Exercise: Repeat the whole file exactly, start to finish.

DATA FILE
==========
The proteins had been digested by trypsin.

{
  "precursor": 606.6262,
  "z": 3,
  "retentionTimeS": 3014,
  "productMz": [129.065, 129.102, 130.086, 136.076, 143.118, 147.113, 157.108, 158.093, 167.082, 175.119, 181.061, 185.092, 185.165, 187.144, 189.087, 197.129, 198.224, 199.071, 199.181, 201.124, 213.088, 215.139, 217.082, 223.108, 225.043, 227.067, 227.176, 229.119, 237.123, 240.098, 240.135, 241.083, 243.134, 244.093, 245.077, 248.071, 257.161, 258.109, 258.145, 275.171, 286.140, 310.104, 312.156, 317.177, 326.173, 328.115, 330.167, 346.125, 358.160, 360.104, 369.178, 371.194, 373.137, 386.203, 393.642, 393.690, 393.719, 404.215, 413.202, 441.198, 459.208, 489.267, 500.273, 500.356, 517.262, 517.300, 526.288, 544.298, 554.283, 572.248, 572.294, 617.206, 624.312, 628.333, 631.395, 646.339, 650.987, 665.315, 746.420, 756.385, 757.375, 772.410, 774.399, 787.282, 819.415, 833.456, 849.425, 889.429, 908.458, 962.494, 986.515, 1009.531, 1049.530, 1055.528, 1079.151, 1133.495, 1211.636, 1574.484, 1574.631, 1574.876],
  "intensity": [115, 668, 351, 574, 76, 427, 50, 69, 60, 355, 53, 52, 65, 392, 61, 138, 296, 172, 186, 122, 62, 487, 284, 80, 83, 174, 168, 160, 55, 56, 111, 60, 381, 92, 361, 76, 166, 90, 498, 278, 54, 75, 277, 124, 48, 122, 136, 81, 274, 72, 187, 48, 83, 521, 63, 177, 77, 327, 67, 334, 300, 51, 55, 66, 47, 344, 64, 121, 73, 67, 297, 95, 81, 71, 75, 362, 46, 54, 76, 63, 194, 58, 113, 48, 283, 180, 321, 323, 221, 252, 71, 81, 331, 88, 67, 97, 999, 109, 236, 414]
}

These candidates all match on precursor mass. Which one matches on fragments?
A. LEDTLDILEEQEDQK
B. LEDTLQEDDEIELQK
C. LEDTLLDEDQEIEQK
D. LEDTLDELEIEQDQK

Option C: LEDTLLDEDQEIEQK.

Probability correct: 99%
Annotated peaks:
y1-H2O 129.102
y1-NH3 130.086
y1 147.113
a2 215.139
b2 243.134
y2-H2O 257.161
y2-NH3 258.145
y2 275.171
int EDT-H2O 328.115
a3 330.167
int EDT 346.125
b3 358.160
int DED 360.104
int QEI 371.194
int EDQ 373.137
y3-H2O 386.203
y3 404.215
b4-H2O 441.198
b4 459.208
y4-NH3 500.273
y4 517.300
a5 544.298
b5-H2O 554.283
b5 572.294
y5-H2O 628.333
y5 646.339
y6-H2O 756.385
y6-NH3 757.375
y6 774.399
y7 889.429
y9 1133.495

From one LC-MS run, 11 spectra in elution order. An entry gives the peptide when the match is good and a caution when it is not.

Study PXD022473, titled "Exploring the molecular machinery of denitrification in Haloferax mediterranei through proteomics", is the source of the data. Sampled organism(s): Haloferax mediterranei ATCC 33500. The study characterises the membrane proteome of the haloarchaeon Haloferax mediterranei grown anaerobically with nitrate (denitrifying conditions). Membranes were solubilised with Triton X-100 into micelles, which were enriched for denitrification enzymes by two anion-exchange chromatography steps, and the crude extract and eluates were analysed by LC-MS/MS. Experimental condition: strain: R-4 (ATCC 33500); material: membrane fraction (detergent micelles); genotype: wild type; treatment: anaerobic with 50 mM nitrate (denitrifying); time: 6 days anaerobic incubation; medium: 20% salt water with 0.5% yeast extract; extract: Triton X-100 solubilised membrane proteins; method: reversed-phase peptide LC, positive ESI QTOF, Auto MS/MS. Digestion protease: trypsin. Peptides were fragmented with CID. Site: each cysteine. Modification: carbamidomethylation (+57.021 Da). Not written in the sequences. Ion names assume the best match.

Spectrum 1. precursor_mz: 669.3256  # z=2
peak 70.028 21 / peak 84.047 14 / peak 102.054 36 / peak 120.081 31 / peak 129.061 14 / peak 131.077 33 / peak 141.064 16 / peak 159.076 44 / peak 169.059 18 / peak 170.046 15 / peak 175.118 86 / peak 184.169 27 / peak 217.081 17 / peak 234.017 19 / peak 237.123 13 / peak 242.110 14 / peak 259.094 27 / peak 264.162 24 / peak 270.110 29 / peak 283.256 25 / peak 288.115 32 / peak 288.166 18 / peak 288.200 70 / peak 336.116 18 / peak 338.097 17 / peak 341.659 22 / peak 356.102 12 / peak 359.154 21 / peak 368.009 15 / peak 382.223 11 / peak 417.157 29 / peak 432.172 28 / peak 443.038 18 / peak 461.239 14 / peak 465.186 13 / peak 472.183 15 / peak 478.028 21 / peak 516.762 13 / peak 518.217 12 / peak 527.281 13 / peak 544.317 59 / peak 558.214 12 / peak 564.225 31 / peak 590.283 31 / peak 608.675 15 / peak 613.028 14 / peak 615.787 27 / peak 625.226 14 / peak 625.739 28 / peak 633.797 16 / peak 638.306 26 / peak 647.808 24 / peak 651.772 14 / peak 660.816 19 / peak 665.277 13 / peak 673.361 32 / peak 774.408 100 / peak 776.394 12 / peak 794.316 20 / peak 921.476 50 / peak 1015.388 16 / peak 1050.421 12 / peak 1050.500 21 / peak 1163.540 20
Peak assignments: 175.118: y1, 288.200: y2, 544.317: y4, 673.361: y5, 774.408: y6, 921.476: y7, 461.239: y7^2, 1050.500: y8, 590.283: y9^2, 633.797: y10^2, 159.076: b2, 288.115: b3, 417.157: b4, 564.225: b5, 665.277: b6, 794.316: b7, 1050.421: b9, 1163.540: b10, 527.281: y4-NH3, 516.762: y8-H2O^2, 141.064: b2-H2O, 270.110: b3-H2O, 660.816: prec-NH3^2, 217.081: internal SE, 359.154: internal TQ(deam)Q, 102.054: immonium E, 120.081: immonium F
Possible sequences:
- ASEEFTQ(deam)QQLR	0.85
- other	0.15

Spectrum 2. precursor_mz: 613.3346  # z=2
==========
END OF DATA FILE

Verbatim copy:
The proteins had been digested by trypsin.

{
  "precursor": 606.6262,
  "z": 3,
  "retentionTimeS": 3014,
  "productMz": [129.065, 129.102, 130.086, 136.076, 143.118, 147.113, 157.108, 158.093, 167.082, 175.119, 181.061, 185.092, 185.165, 187.144, 189.087, 197.129, 198.224, 199.071, 199.181, 201.124, 213.088, 215.139, 217.082, 223.108, 225.043, 227.067, 227.176, 229.119, 237.123, 240.098, 240.135, 241.083, 243.134, 244.093, 245.077, 248.071, 257.161, 258.109, 258.145, 275.171, 286.140, 310.104, 312.156, 317.177, 326.173, 328.115, 330.167, 346.125, 358.160, 360.104, 369.178, 371.194, 373.137, 386.203, 393.642, 393.690, 393.719, 404.215, 413.202, 441.198, 459.208, 489.267, 500.273, 500.356, 517.262, 517.300, 526.288, 544.298, 554.283, 572.248, 572.294, 617.206, 624.312, 628.333, 631.395, 646.339, 650.987, 665.315, 746.420, 756.385, 757.375, 772.410, 774.399, 787.282, 819.415, 833.456, 849.425, 889.429, 908.458, 962.494, 986.515, 1009.531, 1049.530, 1055.528, 1079.151, 1133.495, 1211.636, 1574.484, 1574.631, 1574.876],
  "intensity": [115, 668, 351, 574, 76, 427, 50, 69, 60, 355, 53, 52, 65, 392, 61, 138, 296, 172, 186, 122, 62, 487, 284, 80, 83, 174, 168, 160, 55, 56, 111, 60, 381, 92, 361, 76, 166, 90, 498, 278, 54, 75, 277, 124, 48, 122, 136, 81, 274, 72, 187, 48, 83, 521, 63, 177, 77, 327, 67, 334, 300, 51, 55, 66, 47, 344, 64, 121, 73, 67, 297, 95, 81, 71, 75, 362, 46, 54, 76, 63, 194, 58, 113, 48, 283, 180, 321, 323, 221, 252, 71, 81, 331, 88, 67, 97, 999, 109, 236, 414]
}

These candidates all match on precursor mass. Which one matches on fragments?
A. LEDTLDILEEQEDQK
B. LEDTLQEDDEIELQK
C. LEDTLLDEDQEIEQK
D. LEDTLDELEIEQDQK

Option C: LEDTLLDEDQEIEQK.

Probability correct: 99%
Annotated peaks:
y1-H2O 129.102
y1-NH3 130.086
y1 147.113
a2 215.139
b2 243.134
y2-H2O 257.161
y2-NH3 258.145
y2 275.171
int EDT-H2O 328.115
a3 330.167
int EDT 346.125
b3 358.160
int DED 360.104
int QEI 371.194
int EDQ 373.137
y3-H2O 386.203
y3 404.215
b4-H2O 441.198
b4 459.208
y4-NH3 500.273
y4 517.300
a5 544.298
b5-H2O 554.283
b5 572.294
y5-H2O 628.333
y5 646.339
y6-H2O 756.385
y6-NH3 757.375
y6 774.399
y7 889.429
y9 1133.495

From one LC-MS run, 11 spectra in elution order. An entry gives the peptide when the match is good and a caution when it is not.

Study PXD022473, titled "Exploring the molecular machinery of denitrification in Haloferax mediterranei through proteomics", is the source of the data. Sampled organism(s): Haloferax mediterranei ATCC 33500. The study characterises the membrane proteome of the haloarchaeon Haloferax mediterranei grown anaerobically with nitrate (denitrifying conditions). Membranes were solubilised with Triton X-100 into micelles, which were enriched for denitrification enzymes by two anion-exchange chromatography steps, and the crude extract and eluates were analysed by LC-MS/MS. Experimental condition: strain: R-4 (ATCC 33500); material: membrane fraction (detergent micelles); genotype: wild type; treatment: anaerobic with 50 mM nitrate (denitrifying); time: 6 days anaerobic incubation; medium: 20% salt water with 0.5% yeast extract; extract: Triton X-100 solubilised membrane proteins; method: reversed-phase peptide LC, positive ESI QTOF, Auto MS/MS. Digestion protease: trypsin. Peptides were fragmented with CID. Site: each cysteine. Modification: carbamidomethylation (+57.021 Da). Not written in the sequences. Ion names assume the best match.

Spectrum 1. precursor_mz: 669.3256  # z=2
peak 70.028 21 / peak 84.047 14 / peak 102.054 36 / peak 120.081 31 / peak 129.061 14 / peak 131.077 33 / peak 141.064 16 / peak 159.076 44 / peak 169.059 18 / peak 170.046 15 / peak 175.118 86 / peak 184.169 27 / peak 217.081 17 / peak 234.017 19 / peak 237.123 13 / peak 242.110 14 / peak 259.094 27 / peak 264.162 24 / peak 270.110 29 / peak 283.256 25 / peak 288.115 32 / peak 288.166 18 / peak 288.200 70 / peak 336.116 18 / peak 338.097 17 / peak 341.659 22 / peak 356.102 12 / peak 359.154 21 / peak 368.009 15 / peak 382.223 11 / peak 417.157 29 / peak 432.172 28 / peak 443.038 18 / peak 461.239 14 / peak 465.186 13 / peak 472.183 15 / peak 478.028 21 / peak 516.762 13 / peak 518.217 12 / peak 527.281 13 / peak 544.317 59 / peak 558.214 12 / peak 564.225 31 / peak 590.283 31 / peak 608.675 15 / peak 613.028 14 / peak 615.787 27 / peak 625.226 14 / peak 625.739 28 / peak 633.797 16 / peak 638.306 26 / peak 647.808 24 / peak 651.772 14 / peak 660.816 19 / peak 665.277 13 / peak 673.361 32 / peak 774.408 100 / peak 776.394 12 / peak 794.316 20 / peak 921.476 50 / peak 1015.388 16 / peak 1050.421 12 / peak 1050.500 21 / peak 1163.540 20
Peak assignments: 175.118: y1, 288.200: y2, 544.317: y4, 673.361: y5, 774.408: y6, 921.476: y7, 461.239: y7^2, 1050.500: y8, 590.283: y9^2, 633.797: y10^2, 159.076: b2, 288.115: b3, 417.157: b4, 564.225: b5, 665.277: b6, 794.316: b7, 1050.421: b9, 1163.540: b10, 527.281: y4-NH3, 516.762: y8-H2O^2, 141.064: b2-H2O, 270.110: b3-H2O, 660.816: prec-NH3^2, 217.081: internal SE, 359.154: internal TQ(deam)Q, 102.054: immonium E, 120.081: immonium F
Possible sequences:
- ASEEFTQ(deam)QQLR	0.85
- other	0.15

Spectrum 2. precursor_mz: 613.3346  # z=2